The Definition of Strategic Planning

The following is reprinted with permission from strategicplanningMD.

Strategic planning is a process by which we determine the answers to two questions and then craft a plan to achieve desires results. The two questions are:

•    How much?
•    By when?

These questions are generally framed as goals and objectives, while the action plan that supports these two questions is called strategies and tactics.

Oftentimes, the strategic plan is divided into strategic themes — also called areas of focus, pillars of excellence or some similar terms — which is how Harvard Medical School approached its planning process. Emory University followed a similar model, identifying five strategic themes on which to develop its 10-year plan.

Regardless of the methodology used, it is vital that the organization establish concrete definitions for the strategic planning process itself. At a minimum, goals, objectives, strategies and tactics should all have specific definitions that are agreed upon by every person on the strategic planning team, similar to those established at the California State University at Fresno.

Goals provide the organization long-term focus, while objectives provide the quantitative measurements for achieving the goals. Strategies and tactics are those things we implement on a week-to-week and day-to-day basis that we believe have the best chance of achieving the objectives. The University of Illinois adopted four long-term goals aimed at making the university one of the premier institutions of higher learning in the country.

In order to create a relevant and timely strategic plan, the organization must first collect and disseminate information that provides a conceptual framework to help understand current conditions. Michigan State University does this by focusing on:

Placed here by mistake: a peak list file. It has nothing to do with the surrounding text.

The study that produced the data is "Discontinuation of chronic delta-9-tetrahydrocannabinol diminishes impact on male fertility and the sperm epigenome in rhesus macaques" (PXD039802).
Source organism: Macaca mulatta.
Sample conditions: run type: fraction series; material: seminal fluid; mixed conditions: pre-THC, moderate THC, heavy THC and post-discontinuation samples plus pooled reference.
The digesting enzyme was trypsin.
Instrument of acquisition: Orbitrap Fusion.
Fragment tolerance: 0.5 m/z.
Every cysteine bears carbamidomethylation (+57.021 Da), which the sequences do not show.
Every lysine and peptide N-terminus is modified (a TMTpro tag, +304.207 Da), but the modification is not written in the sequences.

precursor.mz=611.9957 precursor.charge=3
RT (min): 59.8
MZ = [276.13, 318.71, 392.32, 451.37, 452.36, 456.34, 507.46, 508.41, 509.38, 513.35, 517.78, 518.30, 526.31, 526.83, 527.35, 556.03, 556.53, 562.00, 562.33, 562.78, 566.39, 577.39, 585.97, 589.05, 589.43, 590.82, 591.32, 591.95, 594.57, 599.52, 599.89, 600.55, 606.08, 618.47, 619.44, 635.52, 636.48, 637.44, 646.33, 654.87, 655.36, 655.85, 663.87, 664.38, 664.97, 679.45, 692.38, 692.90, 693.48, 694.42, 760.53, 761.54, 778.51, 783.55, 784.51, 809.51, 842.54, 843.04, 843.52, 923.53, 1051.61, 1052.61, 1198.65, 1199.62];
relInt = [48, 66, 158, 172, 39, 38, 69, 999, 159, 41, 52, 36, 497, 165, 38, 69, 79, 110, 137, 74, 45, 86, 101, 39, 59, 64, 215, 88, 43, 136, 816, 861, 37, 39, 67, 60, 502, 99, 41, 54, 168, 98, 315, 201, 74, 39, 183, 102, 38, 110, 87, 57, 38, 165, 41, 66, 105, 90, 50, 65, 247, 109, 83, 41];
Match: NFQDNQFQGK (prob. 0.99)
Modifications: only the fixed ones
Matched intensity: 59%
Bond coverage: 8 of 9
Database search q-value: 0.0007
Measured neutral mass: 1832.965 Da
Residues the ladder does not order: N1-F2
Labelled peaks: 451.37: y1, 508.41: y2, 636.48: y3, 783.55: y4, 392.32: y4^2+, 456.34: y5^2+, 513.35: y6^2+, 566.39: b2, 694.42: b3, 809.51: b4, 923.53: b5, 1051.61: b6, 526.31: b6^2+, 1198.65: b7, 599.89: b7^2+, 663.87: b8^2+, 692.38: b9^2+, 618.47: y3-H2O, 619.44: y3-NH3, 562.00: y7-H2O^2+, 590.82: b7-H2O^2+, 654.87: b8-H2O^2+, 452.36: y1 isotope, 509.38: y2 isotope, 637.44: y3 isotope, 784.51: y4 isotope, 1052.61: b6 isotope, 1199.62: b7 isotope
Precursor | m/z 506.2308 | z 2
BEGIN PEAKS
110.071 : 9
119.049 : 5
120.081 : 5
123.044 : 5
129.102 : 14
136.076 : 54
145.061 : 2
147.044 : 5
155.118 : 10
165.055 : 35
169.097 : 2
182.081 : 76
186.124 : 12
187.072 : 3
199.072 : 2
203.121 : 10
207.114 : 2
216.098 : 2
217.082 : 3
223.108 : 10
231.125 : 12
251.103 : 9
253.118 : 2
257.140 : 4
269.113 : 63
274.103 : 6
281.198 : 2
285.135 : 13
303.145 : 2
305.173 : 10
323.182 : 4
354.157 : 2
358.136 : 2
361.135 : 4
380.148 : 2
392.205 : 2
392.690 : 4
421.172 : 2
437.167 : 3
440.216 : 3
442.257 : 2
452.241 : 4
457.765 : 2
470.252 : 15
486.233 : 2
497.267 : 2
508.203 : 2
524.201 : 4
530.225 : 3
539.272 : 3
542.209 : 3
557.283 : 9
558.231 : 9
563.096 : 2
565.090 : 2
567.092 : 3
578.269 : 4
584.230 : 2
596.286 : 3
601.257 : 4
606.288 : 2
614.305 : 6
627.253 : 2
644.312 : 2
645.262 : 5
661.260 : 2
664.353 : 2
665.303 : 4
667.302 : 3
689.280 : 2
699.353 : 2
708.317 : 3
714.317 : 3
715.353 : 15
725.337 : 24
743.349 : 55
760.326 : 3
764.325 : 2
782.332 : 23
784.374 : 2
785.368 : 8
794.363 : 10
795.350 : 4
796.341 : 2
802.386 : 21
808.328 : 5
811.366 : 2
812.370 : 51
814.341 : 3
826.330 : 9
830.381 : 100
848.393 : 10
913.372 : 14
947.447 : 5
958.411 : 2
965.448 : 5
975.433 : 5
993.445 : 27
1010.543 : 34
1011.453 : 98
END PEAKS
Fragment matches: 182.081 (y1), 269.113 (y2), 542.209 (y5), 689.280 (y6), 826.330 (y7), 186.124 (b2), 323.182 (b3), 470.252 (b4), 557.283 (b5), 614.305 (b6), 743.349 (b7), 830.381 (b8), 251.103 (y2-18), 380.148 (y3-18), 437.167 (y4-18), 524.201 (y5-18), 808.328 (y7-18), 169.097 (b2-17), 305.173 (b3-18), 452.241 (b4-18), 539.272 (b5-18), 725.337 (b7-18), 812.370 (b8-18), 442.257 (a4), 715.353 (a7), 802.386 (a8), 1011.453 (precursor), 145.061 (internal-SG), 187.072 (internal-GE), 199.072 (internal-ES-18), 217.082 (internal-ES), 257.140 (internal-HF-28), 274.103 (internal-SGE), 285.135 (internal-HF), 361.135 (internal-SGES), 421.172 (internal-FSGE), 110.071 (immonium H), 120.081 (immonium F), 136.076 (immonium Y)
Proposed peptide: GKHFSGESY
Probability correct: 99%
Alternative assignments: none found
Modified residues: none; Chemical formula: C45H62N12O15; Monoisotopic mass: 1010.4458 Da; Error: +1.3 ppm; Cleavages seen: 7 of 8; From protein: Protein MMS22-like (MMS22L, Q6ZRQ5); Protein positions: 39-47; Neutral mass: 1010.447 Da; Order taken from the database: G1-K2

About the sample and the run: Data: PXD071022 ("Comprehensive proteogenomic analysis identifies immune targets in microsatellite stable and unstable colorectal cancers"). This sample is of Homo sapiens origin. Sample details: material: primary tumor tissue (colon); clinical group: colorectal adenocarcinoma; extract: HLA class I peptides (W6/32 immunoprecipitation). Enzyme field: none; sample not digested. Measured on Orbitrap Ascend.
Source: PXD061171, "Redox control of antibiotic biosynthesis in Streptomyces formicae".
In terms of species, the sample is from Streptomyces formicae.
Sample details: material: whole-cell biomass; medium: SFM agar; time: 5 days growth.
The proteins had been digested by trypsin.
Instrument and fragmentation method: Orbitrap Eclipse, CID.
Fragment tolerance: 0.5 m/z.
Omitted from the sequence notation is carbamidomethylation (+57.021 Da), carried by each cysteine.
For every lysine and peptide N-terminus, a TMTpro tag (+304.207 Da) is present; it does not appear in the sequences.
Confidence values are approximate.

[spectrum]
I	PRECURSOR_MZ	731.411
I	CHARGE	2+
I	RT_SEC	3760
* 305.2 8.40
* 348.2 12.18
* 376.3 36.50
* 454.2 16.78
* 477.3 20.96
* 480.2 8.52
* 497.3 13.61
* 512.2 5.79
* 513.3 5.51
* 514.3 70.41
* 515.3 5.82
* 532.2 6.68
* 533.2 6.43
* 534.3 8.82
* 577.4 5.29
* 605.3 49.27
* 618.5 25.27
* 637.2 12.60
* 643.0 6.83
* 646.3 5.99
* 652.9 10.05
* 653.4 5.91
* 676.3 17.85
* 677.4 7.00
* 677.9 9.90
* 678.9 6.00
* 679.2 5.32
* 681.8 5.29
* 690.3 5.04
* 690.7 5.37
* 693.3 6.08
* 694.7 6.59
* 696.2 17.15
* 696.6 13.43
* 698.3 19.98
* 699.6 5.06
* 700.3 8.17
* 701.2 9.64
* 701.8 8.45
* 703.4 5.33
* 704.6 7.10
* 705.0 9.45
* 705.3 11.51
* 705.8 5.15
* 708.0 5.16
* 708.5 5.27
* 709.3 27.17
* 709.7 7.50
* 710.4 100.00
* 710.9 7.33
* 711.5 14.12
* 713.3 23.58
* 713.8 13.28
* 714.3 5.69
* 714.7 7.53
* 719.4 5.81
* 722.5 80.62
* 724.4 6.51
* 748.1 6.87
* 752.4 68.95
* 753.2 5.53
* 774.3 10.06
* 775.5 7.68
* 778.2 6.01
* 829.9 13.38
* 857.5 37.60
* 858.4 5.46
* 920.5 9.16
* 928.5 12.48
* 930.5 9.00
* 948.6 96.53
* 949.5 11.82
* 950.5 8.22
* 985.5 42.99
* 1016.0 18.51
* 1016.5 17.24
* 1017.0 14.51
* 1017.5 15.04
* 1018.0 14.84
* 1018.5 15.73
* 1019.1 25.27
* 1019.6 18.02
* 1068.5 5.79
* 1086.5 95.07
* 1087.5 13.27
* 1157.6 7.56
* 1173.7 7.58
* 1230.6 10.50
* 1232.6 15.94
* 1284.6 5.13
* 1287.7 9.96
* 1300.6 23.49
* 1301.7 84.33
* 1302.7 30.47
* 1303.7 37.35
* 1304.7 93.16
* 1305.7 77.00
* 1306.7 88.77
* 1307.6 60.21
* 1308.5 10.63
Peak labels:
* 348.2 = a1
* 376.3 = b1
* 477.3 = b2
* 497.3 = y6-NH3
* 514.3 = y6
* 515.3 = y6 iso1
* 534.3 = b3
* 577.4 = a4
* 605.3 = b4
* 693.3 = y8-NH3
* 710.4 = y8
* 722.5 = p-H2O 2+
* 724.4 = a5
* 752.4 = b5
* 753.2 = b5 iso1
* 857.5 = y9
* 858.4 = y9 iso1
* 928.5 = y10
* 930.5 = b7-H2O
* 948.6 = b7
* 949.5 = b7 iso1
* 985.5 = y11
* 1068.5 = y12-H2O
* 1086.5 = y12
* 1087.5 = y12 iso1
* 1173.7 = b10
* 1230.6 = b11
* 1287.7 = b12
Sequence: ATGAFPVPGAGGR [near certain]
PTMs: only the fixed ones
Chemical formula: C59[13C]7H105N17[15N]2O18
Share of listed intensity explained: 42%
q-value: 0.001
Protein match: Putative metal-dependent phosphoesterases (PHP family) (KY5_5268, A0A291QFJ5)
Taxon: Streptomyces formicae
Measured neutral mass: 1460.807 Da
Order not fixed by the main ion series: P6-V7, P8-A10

•    Internal operational constraints;
•    The external environment and the realities it imposes;
•    The organization's intentions and priorities; and
•    The organization's sense of direction.

The key to any strategic plan is to first answer the two important questions of how much, by when, and identify baselines and targets for each of its strategic plan objectives. Without measureable and quantifiable strategic plan objectives, the planning process remains largely unfocused, with real results weak or non-existent.

Set a long-term vision through goals, identify strong objectives to measure progress toward the goals and then create actionable strategies and tactics that will move the objectives toward the desired results. That is the fundamental definition of strategic planning.

More Articles on Strategic Planning:

Market Expansion: Hospitals Reaching for "Well-Insured" Patients
What 4 Factors Should Determine a Hospital's Service Line Strategy?

Constructing a Strategic Roadmap Ensures Specialist Employment Decisions are "Investment Grade"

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